Most of the provided scenarios even out the disparity between attacker and defender with even points by allowing a "preparatory bombardment" that hits every defending unit on the table. The effect is usually to place one or more Pin markers on the unit but sometimes the bombardment results in actual casualties. The Pin markers make it more difficult for units to fulfill their orders - each marker on a unit subtracts one pip from the target Morale roll, and in order to do anything a unit with Pins must first pass this Morale check. If the test is passed one Pin is removed and the unit resolves its action. If it's failed, the unit goes "Down" and takes no further action that turn. 

The Firefly failed its Morale check to fire at the approaching Germans and goes Down instead... which for a vehicle means reversing away from the nearest visible enemy. I like this mechanic as it seems realistic... I imagine that the Firefly crew imagined the woods to be crawling with Panzerfaust-toting SS maniacs and decided that discretion was the better part of valour!

In the meantime, Dave V. raced two of the Hanomags up the flank. The scenario awarded the Germans VPs for exiting the table and after some initial confusion the Germans gunned it...

One of the Hanomags is destroyed as the Panzerschreck team at the edge of the field tries to cover the advance. Passengers in destroyed vehicles are not automatically killed, but the consequences of this happening in our game tended to be not very severe. Would like the thoughts of others on that, but my sense is that it would be pretty disconcerting to be riding in a 251 as it is destroyed by AT fire.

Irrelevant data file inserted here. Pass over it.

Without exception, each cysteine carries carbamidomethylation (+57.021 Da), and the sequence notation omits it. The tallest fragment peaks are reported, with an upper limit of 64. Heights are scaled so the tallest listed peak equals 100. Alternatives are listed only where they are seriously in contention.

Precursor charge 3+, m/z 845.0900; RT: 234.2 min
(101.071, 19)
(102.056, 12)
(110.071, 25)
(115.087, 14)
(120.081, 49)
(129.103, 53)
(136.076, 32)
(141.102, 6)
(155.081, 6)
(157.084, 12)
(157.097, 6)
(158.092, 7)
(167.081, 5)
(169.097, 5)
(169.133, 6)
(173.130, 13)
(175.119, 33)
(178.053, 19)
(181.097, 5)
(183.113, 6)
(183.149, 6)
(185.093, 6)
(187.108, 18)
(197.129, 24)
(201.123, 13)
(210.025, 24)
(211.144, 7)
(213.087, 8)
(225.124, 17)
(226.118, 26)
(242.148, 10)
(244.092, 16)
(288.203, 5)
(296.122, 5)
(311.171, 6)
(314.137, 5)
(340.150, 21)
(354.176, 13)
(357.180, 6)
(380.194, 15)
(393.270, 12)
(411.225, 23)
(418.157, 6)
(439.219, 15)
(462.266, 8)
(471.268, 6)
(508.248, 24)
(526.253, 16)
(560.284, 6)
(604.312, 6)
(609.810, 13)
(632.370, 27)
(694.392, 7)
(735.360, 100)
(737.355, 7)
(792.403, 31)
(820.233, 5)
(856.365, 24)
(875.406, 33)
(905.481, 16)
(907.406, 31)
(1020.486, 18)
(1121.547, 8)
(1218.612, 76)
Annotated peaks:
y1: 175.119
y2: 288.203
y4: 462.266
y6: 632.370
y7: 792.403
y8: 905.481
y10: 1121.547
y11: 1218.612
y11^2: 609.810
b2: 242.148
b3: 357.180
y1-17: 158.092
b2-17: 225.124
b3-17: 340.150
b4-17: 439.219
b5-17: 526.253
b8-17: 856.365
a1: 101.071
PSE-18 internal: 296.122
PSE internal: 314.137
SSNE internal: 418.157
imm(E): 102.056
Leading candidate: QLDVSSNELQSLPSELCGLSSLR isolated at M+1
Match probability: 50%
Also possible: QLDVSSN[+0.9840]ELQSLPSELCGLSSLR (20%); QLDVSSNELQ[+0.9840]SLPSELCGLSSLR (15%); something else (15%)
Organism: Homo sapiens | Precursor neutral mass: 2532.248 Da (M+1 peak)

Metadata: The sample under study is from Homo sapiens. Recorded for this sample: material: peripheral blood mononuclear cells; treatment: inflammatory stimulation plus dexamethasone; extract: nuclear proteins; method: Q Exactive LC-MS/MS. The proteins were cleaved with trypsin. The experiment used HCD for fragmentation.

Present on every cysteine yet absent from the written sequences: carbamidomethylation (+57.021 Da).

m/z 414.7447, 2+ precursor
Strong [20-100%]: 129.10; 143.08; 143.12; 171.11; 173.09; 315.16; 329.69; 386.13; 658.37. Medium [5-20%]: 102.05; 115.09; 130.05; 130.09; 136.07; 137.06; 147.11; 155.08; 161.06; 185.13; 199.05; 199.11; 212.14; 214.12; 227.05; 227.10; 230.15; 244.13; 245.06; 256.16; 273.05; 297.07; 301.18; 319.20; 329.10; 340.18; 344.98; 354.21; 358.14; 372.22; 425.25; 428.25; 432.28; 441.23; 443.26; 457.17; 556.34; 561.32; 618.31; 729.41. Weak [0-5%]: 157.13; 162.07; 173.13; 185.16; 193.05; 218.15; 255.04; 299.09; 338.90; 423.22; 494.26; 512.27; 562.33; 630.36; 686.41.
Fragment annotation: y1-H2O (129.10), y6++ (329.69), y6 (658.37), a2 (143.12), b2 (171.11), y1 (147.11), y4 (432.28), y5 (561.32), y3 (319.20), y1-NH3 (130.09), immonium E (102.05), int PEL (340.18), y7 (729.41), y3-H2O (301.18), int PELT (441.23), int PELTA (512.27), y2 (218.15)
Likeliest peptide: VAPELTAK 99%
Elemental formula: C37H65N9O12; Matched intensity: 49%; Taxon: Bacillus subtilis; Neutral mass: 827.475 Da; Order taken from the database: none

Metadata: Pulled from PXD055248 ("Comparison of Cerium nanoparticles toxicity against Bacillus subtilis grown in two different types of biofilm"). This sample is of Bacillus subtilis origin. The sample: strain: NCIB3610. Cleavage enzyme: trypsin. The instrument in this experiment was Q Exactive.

Sherman on "Fire" orders aims at a German Hanomag. Shooting is pretty straightforward in BA - everyone needs a 3+ to hit, modified by range and cover. A damage roll is made for each hit - target number depending on the target. A Regular infantryman is killed on a damage roll of 4+ but it takes a 5+ to kill a Veteran. Armoured vehicles have damage rolls of 7+ and higher - meaning that small arms can never kill an AFV, to do that you need an AT weapon that has a damage roll modifier, sometimes adding 5 or more to your damage roll. A roll equal to the target number is a "glance", a roll exceeding it is a penetrating hit. A roll is made on a results table to determine the damage, and it tends to be deadly... vehicles that are hit and damaged will be on fire or destroyed over half the time.
The game itself was not particularly bloody, probably mostly due to the fact that the attackers were well mechanized. Here's what made it off the table for the Germans, giving them a clear victory despite their handicap in armour - one Hetzer vs. the three Shermans. A clear example of how keeping sight of the victory conditions can make up for a seeming disparity in forces.